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8 tips on how to conduct a productive customer validation interview

The popular customer validation mantra, “Get out of the building” that is coined by Steve Blank, is the most fundamental and core process to discover and validate a great product idea, as well as to find your early adopters. Although talking to customers and getting their feedback sound like an easy feat, but do it effectively so that we maximize our learning objectives takes a lot of practice. Most entrepreneurs fall into the trap of pitching their solution to the customers prematurely. In a pitch, you do most of the talking, and you learn very little about the customer behavior. It’s also very easy for them to agree with you. (Or they pretend to be agreeable.) The flaw in starting your customer validation with a pitch is that you assume you have the “right” solution for them. For that, you have to understand the “right” customer problem first, which is the first phase of customer validation interview. (Or problem interview to be exact.) Asking the right questions is key to make sure you have problem worth solving before investing months or years of effort into building a solution.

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Minimum-Viable-Product Demystified (Part 2)

I wrote the Part 1 of this article last year and a lot of people was requesting me to write a step-by-step guide for planning and designing Minimum-Viable-Product (MVP). I also notice there are still some people who are confused on the concept of MVP. Some of the common misconceptions are, “MVP is the final product with some features taken out,” “MVP is a smaller or cheaper version of the final product.” To clarify once again, MVP is not about quickly putting together some interesting features over the weekend and release it, see what happens, and then see if you wish to proceed. MVP is all about validated learning. The goal of building MVP is validated learning about your product-market fit.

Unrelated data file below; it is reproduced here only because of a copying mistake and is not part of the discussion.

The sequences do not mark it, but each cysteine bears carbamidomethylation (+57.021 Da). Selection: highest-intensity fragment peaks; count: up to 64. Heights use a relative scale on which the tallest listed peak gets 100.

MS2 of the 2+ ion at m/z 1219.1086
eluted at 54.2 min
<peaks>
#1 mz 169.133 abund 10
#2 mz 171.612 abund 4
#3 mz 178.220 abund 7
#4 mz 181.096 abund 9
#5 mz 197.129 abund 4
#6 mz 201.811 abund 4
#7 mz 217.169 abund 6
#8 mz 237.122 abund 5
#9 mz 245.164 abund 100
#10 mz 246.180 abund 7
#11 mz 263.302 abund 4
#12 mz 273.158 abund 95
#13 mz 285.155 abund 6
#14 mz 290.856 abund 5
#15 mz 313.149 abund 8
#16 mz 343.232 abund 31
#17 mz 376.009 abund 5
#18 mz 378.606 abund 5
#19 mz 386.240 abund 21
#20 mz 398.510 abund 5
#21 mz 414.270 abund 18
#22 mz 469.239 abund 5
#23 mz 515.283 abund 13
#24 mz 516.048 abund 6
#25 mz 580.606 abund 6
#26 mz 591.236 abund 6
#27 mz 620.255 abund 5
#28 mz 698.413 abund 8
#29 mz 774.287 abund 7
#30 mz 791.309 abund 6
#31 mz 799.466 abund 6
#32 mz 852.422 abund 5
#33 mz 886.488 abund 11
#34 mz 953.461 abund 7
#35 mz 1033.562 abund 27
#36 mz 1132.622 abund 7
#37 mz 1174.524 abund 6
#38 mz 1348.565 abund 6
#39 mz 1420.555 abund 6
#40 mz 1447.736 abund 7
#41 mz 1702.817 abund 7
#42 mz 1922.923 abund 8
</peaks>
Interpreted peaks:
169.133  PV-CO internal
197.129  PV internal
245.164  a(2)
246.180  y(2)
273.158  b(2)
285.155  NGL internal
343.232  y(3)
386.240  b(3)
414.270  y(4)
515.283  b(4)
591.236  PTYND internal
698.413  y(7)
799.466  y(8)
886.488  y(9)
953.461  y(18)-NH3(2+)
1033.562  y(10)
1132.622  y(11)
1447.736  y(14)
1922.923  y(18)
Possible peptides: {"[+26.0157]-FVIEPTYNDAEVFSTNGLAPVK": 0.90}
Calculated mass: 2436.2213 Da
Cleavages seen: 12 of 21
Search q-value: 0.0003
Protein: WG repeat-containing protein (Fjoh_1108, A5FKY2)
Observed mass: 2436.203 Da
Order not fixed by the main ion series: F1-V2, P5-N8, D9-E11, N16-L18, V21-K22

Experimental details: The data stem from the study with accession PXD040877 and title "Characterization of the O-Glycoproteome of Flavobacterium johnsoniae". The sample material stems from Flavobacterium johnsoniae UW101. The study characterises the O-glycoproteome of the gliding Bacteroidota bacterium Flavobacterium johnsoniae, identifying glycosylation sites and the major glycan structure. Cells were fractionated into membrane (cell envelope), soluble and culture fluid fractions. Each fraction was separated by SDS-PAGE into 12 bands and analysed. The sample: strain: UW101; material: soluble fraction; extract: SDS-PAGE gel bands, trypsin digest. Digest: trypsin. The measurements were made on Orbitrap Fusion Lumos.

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5 ways how non-tech companies can leverage on start-ups for innovation, growth, and talent

This article is specifically for business owners of non-tech companies. Start-ups are commonly perceived as young companies that build and sell new gadgets and other cool technological products, where they are often seen as operating in its own world (tech industry) and irrelevant to the non-tech companies. This is a big misconception, and if you understand that innovation is not only for tech companies, then what I am going to share here can probably inspire you on how you can work with start-ups for accelerating your company’s innovation, growth, and talent acquisition. Otherwise, I suggest you to read this article first, “Seven myths and realities of innovation.” (Just to be honest and give you a fair perspective, there are some uncreative organizations survive and even do well.)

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Minimum-Viable-Product Demystified (Part 1)

There are a lot of buzz on the “lean methodology” lately, such as Lean Startup, Customer Development, Agile Development approach, etc. Every now and then you will hear startups discussing about their first Minimum-Viable-Product (MVP) they are building. You had probably asked around what is actually an MVP, and heard many interesting variations on the definition of MVP. Some define it as “the product with the smallest imaginable features set,” some said “product with the minimum features required for it to function as intended,” or “cheapest way to develop your product,” etc. There is nothing wrong with these definitions. The problem lies in the challenges to interpret it correctly.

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Contact Management vs. Relationship Management